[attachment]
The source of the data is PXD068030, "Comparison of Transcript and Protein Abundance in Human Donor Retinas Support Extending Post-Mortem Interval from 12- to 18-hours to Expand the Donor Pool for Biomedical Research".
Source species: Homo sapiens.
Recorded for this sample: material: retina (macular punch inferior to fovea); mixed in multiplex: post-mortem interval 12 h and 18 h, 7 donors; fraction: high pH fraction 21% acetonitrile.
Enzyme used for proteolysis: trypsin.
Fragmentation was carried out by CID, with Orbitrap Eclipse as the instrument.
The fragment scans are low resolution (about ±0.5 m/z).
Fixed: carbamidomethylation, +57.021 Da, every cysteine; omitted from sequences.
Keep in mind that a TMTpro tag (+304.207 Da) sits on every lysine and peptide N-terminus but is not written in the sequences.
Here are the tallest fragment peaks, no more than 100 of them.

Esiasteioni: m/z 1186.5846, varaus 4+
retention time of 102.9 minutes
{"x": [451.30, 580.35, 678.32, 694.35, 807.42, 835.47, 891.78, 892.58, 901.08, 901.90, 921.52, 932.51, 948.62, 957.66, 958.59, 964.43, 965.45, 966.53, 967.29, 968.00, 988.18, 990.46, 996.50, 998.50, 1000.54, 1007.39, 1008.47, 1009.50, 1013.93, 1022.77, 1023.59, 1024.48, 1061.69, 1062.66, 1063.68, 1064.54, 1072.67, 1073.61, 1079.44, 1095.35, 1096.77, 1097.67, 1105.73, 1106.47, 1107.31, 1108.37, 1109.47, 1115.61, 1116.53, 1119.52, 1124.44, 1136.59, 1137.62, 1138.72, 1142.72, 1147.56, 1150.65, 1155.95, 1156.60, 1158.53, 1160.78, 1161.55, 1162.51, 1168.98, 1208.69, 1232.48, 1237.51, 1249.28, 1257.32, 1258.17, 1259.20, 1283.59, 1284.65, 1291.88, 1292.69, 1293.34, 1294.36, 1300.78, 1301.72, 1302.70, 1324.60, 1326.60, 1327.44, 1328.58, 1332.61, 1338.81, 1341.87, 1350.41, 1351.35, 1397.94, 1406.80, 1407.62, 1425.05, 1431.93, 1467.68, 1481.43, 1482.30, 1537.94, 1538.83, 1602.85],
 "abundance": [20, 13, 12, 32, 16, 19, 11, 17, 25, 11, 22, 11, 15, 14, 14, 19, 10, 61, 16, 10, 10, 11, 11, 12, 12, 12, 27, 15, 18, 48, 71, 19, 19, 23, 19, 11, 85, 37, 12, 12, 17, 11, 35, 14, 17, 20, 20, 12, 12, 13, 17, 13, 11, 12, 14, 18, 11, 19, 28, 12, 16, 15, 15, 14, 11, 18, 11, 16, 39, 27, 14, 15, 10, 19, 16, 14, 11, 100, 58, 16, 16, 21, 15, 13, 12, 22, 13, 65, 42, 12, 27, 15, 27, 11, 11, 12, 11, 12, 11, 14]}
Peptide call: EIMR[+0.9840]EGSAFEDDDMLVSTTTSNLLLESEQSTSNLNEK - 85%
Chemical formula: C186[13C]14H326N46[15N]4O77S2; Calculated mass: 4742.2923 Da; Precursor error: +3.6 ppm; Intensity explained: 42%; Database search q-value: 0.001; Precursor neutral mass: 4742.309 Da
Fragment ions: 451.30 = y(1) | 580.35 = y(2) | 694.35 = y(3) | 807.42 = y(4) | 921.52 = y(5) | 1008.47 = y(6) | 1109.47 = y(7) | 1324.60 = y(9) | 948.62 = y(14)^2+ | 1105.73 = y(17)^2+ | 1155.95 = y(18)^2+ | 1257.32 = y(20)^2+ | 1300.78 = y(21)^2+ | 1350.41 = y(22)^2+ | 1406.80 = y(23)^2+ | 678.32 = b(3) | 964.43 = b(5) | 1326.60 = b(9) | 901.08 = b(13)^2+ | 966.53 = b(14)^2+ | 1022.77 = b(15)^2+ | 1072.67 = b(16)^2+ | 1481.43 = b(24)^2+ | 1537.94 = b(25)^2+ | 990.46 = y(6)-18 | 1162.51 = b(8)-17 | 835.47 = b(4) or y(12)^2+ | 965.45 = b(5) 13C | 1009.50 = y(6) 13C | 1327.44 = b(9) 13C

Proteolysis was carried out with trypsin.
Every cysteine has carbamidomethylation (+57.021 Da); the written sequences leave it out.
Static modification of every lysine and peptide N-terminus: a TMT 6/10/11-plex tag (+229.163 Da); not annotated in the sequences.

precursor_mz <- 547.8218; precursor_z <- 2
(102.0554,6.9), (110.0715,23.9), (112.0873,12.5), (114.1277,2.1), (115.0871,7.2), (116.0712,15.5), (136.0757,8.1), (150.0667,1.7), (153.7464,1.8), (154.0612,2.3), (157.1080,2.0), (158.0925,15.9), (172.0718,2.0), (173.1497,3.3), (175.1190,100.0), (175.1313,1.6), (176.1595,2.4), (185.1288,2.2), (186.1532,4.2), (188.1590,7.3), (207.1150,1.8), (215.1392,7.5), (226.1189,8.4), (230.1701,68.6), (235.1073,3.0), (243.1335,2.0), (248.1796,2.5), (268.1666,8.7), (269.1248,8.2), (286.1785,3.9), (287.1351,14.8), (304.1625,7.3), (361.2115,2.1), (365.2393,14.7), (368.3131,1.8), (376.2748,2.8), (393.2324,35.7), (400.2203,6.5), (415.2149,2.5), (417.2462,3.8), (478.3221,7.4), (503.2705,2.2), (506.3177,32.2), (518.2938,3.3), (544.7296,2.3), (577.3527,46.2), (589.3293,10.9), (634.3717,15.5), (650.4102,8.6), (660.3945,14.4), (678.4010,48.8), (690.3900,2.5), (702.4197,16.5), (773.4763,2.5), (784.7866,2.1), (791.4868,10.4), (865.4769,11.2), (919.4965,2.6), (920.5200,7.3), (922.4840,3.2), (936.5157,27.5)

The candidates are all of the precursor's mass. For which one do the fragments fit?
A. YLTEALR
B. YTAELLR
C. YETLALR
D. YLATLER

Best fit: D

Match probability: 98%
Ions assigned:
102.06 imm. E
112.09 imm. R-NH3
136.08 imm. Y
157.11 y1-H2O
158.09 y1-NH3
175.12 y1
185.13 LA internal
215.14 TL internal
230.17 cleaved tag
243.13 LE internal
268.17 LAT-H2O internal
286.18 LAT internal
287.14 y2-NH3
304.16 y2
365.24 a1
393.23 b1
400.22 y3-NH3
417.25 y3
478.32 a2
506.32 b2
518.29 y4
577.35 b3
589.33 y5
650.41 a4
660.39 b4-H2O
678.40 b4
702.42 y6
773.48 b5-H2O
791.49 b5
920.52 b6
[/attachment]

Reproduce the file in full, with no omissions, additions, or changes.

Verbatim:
The source of the data is PXD068030, "Comparison of Transcript and Protein Abundance in Human Donor Retinas Support Extending Post-Mortem Interval from 12- to 18-hours to Expand the Donor Pool for Biomedical Research".
Source species: Homo sapiens.
Recorded for this sample: material: retina (macular punch inferior to fovea); mixed in multiplex: post-mortem interval 12 h and 18 h, 7 donors; fraction: high pH fraction 21% acetonitrile.
Enzyme used for proteolysis: trypsin.
Fragmentation was carried out by CID, with Orbitrap Eclipse as the instrument.
The fragment scans are low resolution (about ±0.5 m/z).
Fixed: carbamidomethylation, +57.021 Da, every cysteine; omitted from sequences.
Keep in mind that a TMTpro tag (+304.207 Da) sits on every lysine and peptide N-terminus but is not written in the sequences.
Here are the tallest fragment peaks, no more than 100 of them.

Esiasteioni: m/z 1186.5846, varaus 4+
retention time of 102.9 minutes
{"x": [451.30, 580.35, 678.32, 694.35, 807.42, 835.47, 891.78, 892.58, 901.08, 901.90, 921.52, 932.51, 948.62, 957.66, 958.59, 964.43, 965.45, 966.53, 967.29, 968.00, 988.18, 990.46, 996.50, 998.50, 1000.54, 1007.39, 1008.47, 1009.50, 1013.93, 1022.77, 1023.59, 1024.48, 1061.69, 1062.66, 1063.68, 1064.54, 1072.67, 1073.61, 1079.44, 1095.35, 1096.77, 1097.67, 1105.73, 1106.47, 1107.31, 1108.37, 1109.47, 1115.61, 1116.53, 1119.52, 1124.44, 1136.59, 1137.62, 1138.72, 1142.72, 1147.56, 1150.65, 1155.95, 1156.60, 1158.53, 1160.78, 1161.55, 1162.51, 1168.98, 1208.69, 1232.48, 1237.51, 1249.28, 1257.32, 1258.17, 1259.20, 1283.59, 1284.65, 1291.88, 1292.69, 1293.34, 1294.36, 1300.78, 1301.72, 1302.70, 1324.60, 1326.60, 1327.44, 1328.58, 1332.61, 1338.81, 1341.87, 1350.41, 1351.35, 1397.94, 1406.80, 1407.62, 1425.05, 1431.93, 1467.68, 1481.43, 1482.30, 1537.94, 1538.83, 1602.85],
 "abundance": [20, 13, 12, 32, 16, 19, 11, 17, 25, 11, 22, 11, 15, 14, 14, 19, 10, 61, 16, 10, 10, 11, 11, 12, 12, 12, 27, 15, 18, 48, 71, 19, 19, 23, 19, 11, 85, 37, 12, 12, 17, 11, 35, 14, 17, 20, 20, 12, 12, 13, 17, 13, 11, 12, 14, 18, 11, 19, 28, 12, 16, 15, 15, 14, 11, 18, 11, 16, 39, 27, 14, 15, 10, 19, 16, 14, 11, 100, 58, 16, 16, 21, 15, 13, 12, 22, 13, 65, 42, 12, 27, 15, 27, 11, 11, 12, 11, 12, 11, 14]}
Peptide call: EIMR[+0.9840]EGSAFEDDDMLVSTTTSNLLLESEQSTSNLNEK - 85%
Chemical formula: C186[13C]14H326N46[15N]4O77S2; Calculated mass: 4742.2923 Da; Precursor error: +3.6 ppm; Intensity explained: 42%; Database search q-value: 0.001; Precursor neutral mass: 4742.309 Da
Fragment ions: 451.30 = y(1) | 580.35 = y(2) | 694.35 = y(3) | 807.42 = y(4) | 921.52 = y(5) | 1008.47 = y(6) | 1109.47 = y(7) | 1324.60 = y(9) | 948.62 = y(14)^2+ | 1105.73 = y(17)^2+ | 1155.95 = y(18)^2+ | 1257.32 = y(20)^2+ | 1300.78 = y(21)^2+ | 1350.41 = y(22)^2+ | 1406.80 = y(23)^2+ | 678.32 = b(3) | 964.43 = b(5) | 1326.60 = b(9) | 901.08 = b(13)^2+ | 966.53 = b(14)^2+ | 1022.77 = b(15)^2+ | 1072.67 = b(16)^2+ | 1481.43 = b(24)^2+ | 1537.94 = b(25)^2+ | 990.46 = y(6)-18 | 1162.51 = b(8)-17 | 835.47 = b(4) or y(12)^2+ | 965.45 = b(5) 13C | 1009.50 = y(6) 13C | 1327.44 = b(9) 13C

Proteolysis was carried out with trypsin.
Every cysteine has carbamidomethylation (+57.021 Da); the written sequences leave it out.
Static modification of every lysine and peptide N-terminus: a TMT 6/10/11-plex tag (+229.163 Da); not annotated in the sequences.

precursor_mz <- 547.8218; precursor_z <- 2
(102.0554,6.9), (110.0715,23.9), (112.0873,12.5), (114.1277,2.1), (115.0871,7.2), (116.0712,15.5), (136.0757,8.1), (150.0667,1.7), (153.7464,1.8), (154.0612,2.3), (157.1080,2.0), (158.0925,15.9), (172.0718,2.0), (173.1497,3.3), (175.1190,100.0), (175.1313,1.6), (176.1595,2.4), (185.1288,2.2), (186.1532,4.2), (188.1590,7.3), (207.1150,1.8), (215.1392,7.5), (226.1189,8.4), (230.1701,68.6), (235.1073,3.0), (243.1335,2.0), (248.1796,2.5), (268.1666,8.7), (269.1248,8.2), (286.1785,3.9), (287.1351,14.8), (304.1625,7.3), (361.2115,2.1), (365.2393,14.7), (368.3131,1.8), (376.2748,2.8), (393.2324,35.7), (400.2203,6.5), (415.2149,2.5), (417.2462,3.8), (478.3221,7.4), (503.2705,2.2), (506.3177,32.2), (518.2938,3.3), (544.7296,2.3), (577.3527,46.2), (589.3293,10.9), (634.3717,15.5), (650.4102,8.6), (660.3945,14.4), (678.4010,48.8), (690.3900,2.5), (702.4197,16.5), (773.4763,2.5), (784.7866,2.1), (791.4868,10.4), (865.4769,11.2), (919.4965,2.6), (920.5200,7.3), (922.4840,3.2), (936.5157,27.5)

The candidates are all of the precursor's mass. For which one do the fragments fit?
A. YLTEALR
B. YTAELLR
C. YETLALR
D. YLATLER

Best fit: D

Match probability: 98%
Ions assigned:
102.06 imm. E
112.09 imm. R-NH3
136.08 imm. Y
157.11 y1-H2O
158.09 y1-NH3
175.12 y1
185.13 LA internal
215.14 TL internal
230.17 cleaved tag
243.13 LE internal
268.17 LAT-H2O internal
286.18 LAT internal
287.14 y2-NH3
304.16 y2
365.24 a1
393.23 b1
400.22 y3-NH3
417.25 y3
478.32 a2
506.32 b2
518.29 y4
577.35 b3
589.33 y5
650.41 a4
660.39 b4-H2O
678.40 b4
702.42 y6
773.48 b5-H2O
791.49 b5
920.52 b6